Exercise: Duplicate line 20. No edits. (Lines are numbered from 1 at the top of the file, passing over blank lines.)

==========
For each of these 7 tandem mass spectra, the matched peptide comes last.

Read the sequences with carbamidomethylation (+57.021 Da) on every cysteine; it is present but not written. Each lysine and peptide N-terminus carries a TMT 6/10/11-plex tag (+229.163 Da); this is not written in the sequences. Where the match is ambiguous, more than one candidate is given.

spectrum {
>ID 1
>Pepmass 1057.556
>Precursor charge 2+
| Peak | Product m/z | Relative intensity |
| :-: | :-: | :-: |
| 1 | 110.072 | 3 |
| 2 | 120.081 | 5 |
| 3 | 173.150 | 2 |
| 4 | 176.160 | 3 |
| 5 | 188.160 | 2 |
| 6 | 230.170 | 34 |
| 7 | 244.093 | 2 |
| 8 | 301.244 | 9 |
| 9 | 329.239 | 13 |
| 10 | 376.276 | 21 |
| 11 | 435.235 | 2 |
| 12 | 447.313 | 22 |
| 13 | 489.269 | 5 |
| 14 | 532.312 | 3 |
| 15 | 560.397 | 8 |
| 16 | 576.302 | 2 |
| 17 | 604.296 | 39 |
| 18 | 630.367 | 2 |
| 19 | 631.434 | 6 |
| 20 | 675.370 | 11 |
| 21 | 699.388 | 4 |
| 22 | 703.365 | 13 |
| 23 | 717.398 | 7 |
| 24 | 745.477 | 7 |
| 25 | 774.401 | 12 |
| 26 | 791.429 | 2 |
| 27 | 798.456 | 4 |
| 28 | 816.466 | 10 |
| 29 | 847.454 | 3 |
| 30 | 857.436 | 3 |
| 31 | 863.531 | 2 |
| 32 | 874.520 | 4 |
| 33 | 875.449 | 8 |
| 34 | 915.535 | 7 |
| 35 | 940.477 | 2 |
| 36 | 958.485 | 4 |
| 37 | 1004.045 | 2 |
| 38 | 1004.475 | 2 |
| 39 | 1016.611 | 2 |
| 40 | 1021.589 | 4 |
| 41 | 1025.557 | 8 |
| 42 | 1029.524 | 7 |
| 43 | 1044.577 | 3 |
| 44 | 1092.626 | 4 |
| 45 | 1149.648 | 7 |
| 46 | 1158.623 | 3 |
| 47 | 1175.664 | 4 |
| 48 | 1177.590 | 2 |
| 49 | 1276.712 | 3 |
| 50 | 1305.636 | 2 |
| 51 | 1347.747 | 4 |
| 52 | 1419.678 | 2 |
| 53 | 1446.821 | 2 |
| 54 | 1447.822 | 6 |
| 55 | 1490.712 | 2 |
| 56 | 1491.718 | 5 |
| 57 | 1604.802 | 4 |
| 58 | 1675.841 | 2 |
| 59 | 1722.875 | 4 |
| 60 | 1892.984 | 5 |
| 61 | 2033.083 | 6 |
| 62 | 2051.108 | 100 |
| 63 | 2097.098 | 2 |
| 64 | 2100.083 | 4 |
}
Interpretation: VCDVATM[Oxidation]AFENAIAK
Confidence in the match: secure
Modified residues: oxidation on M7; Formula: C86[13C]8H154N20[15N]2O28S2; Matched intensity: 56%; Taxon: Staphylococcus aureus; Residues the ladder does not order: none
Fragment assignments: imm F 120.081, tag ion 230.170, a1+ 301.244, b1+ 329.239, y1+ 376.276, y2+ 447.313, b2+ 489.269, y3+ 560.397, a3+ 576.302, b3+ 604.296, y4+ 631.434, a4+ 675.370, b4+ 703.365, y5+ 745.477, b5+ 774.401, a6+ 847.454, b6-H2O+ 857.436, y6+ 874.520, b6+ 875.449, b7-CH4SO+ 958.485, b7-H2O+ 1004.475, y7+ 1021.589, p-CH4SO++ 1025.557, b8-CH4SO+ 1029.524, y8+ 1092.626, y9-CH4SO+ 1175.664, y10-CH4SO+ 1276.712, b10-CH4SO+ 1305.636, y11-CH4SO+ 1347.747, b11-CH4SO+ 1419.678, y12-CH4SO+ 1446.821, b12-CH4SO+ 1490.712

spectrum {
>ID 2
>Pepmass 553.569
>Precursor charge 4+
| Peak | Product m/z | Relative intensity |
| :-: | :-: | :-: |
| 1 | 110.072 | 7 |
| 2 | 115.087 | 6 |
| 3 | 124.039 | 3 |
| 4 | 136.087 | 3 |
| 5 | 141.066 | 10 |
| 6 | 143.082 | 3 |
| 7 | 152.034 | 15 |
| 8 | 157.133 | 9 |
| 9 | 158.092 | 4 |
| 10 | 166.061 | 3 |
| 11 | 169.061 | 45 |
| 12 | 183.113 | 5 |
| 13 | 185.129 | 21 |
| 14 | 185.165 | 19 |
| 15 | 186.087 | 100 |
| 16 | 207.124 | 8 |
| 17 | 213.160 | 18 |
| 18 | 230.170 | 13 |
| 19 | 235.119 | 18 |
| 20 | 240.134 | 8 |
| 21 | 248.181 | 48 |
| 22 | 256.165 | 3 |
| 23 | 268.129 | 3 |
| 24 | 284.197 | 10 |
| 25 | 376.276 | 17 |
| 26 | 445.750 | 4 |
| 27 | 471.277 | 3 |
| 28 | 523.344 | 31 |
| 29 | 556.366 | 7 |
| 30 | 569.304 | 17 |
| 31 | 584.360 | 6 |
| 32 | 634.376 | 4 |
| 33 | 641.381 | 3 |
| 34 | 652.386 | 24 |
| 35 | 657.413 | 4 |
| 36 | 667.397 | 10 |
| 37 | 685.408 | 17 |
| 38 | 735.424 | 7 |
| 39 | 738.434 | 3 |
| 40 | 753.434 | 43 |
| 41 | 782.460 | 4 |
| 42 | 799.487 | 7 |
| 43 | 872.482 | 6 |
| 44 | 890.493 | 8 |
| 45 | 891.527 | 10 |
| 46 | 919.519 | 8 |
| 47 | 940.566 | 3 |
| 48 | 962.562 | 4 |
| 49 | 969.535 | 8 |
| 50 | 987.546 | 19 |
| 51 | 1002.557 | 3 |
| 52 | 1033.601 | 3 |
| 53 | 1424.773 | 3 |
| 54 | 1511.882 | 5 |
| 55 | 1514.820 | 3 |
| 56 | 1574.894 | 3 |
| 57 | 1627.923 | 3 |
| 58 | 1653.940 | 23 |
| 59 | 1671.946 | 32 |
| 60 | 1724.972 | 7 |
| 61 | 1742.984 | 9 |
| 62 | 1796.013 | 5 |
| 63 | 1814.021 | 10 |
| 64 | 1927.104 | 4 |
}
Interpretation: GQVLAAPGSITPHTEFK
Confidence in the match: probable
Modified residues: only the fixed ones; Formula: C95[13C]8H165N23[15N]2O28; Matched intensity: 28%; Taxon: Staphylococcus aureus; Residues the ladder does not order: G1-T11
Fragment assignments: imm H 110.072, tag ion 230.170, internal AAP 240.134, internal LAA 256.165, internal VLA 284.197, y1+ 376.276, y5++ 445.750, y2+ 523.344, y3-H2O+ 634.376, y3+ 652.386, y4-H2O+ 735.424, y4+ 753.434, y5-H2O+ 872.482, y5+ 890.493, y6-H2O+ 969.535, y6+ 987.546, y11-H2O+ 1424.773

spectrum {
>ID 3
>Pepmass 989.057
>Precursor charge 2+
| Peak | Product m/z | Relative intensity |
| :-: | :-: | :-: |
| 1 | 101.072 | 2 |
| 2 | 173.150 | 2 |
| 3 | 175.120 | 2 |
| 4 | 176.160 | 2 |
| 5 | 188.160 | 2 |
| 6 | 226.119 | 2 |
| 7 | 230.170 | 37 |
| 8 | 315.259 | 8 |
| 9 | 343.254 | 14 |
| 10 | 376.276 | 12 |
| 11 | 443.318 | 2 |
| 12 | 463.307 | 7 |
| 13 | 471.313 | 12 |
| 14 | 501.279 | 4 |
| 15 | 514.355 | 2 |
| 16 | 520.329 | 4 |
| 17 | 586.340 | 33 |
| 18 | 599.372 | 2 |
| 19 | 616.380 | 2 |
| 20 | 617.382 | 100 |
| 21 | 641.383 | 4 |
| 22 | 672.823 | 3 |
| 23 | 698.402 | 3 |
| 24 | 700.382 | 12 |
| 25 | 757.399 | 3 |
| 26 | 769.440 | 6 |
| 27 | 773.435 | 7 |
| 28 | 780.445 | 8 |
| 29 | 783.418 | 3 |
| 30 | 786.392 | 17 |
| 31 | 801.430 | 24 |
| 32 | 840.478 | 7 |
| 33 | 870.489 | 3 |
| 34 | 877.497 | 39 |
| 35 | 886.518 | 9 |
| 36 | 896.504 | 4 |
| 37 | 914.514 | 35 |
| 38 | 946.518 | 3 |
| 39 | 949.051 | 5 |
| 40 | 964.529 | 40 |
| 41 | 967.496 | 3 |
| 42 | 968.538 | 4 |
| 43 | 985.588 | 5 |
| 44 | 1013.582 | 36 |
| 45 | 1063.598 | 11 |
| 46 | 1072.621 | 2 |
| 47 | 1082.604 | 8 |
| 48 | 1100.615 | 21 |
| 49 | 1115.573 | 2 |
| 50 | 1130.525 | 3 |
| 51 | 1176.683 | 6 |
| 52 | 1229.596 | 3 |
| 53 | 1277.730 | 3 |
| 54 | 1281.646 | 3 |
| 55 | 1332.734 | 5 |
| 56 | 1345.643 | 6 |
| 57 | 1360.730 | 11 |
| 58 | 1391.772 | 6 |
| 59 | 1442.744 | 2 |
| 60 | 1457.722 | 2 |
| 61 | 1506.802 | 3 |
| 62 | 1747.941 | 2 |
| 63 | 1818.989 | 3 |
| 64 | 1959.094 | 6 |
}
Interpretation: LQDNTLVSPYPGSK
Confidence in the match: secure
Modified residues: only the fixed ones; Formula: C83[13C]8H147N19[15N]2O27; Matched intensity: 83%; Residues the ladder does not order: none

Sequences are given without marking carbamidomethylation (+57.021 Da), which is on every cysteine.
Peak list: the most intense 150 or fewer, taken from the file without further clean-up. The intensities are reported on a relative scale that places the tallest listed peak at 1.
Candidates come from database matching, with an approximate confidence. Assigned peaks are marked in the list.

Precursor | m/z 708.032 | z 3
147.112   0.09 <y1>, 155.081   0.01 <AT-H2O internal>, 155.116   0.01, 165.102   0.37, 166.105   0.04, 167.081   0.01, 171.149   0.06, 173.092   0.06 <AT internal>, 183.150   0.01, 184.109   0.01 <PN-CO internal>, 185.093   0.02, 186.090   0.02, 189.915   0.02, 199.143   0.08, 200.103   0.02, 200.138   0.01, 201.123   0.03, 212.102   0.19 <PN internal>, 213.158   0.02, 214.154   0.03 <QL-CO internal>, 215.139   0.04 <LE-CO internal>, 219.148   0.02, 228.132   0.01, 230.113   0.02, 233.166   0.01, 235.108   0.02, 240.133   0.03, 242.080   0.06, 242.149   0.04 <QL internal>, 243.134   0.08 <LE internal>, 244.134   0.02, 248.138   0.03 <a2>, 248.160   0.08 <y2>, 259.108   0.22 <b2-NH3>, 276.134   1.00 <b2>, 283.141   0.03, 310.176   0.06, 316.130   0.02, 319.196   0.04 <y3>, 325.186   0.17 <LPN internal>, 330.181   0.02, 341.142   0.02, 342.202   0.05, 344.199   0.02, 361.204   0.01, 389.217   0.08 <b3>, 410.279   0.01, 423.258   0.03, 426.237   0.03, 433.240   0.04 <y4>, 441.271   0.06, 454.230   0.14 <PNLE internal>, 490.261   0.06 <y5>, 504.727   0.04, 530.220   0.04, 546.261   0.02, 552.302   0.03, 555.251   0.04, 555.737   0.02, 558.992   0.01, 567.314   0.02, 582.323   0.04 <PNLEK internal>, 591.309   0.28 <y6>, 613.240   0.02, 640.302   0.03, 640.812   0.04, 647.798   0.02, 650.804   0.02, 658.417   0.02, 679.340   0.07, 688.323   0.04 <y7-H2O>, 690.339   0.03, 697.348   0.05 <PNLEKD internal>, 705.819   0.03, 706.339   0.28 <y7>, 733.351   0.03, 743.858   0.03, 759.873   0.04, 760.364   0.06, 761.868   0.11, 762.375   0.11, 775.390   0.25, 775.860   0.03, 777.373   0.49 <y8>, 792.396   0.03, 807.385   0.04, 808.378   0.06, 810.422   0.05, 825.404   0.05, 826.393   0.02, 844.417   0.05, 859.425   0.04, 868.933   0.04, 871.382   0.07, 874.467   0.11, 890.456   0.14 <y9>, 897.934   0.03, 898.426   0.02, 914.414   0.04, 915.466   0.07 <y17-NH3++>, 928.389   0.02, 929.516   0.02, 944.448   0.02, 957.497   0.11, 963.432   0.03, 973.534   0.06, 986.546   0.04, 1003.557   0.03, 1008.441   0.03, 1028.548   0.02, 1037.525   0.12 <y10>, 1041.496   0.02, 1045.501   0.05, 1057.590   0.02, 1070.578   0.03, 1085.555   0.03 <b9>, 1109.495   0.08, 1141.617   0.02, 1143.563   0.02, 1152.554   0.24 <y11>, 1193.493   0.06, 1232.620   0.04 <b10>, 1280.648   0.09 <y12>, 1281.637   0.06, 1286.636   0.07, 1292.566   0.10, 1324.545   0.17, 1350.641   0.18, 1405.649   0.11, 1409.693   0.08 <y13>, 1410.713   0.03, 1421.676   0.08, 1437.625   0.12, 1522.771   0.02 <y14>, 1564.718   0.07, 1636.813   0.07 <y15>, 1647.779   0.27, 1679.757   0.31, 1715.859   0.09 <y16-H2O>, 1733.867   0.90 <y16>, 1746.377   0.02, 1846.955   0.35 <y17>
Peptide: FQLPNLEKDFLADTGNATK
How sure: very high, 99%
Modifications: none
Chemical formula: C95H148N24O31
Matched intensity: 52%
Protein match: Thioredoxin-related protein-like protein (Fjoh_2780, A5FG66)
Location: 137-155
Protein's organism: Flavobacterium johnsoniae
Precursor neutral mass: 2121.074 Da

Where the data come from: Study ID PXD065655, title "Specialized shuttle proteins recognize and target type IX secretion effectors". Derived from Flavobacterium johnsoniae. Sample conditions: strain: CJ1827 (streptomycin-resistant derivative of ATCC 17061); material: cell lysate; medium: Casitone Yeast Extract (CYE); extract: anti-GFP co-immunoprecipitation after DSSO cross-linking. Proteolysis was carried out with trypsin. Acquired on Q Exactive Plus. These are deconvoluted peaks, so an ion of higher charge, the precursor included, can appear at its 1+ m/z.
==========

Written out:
| 12 | 447.313 | 22 |